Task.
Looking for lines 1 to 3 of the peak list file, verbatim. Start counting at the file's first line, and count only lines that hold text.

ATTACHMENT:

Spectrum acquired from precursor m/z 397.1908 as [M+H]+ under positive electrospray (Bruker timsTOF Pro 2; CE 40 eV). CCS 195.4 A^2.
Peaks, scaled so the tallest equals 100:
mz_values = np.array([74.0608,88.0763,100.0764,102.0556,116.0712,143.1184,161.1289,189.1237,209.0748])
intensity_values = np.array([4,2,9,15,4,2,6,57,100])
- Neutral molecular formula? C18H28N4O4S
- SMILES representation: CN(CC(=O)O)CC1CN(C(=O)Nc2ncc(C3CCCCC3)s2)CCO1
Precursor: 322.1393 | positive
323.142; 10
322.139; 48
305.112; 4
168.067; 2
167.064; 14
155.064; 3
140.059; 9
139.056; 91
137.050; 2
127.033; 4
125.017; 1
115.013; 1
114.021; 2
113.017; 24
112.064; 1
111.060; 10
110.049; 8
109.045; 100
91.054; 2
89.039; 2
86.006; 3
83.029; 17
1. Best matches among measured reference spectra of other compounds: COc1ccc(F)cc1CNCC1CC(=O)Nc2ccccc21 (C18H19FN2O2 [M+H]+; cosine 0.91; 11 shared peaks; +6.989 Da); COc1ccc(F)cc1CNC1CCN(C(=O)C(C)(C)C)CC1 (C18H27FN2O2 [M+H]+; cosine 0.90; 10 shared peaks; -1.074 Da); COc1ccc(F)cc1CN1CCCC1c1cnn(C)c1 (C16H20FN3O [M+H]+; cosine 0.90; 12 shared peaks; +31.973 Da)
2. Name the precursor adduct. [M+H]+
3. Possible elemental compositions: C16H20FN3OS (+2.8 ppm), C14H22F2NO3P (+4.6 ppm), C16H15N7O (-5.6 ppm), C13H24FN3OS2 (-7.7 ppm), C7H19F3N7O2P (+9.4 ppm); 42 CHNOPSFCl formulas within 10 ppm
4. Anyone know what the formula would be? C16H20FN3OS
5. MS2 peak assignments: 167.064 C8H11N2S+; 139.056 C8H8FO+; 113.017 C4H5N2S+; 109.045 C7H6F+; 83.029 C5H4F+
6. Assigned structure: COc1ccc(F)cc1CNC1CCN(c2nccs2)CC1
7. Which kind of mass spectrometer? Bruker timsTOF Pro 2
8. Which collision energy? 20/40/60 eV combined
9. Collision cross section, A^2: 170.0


Spectrum acquired from precursor m/z 397.1908 as [M+H]+ under positive electrospray (Bruker timsTOF Pro 2; CE 40 eV). CCS 195.4 A^2.
Peaks, scaled so the tallest equals 100:
mz_values = np.array([74.0608,88.0763,100.0764,102.0556,116.0712,143.1184,161.1289,189.1237,209.0748])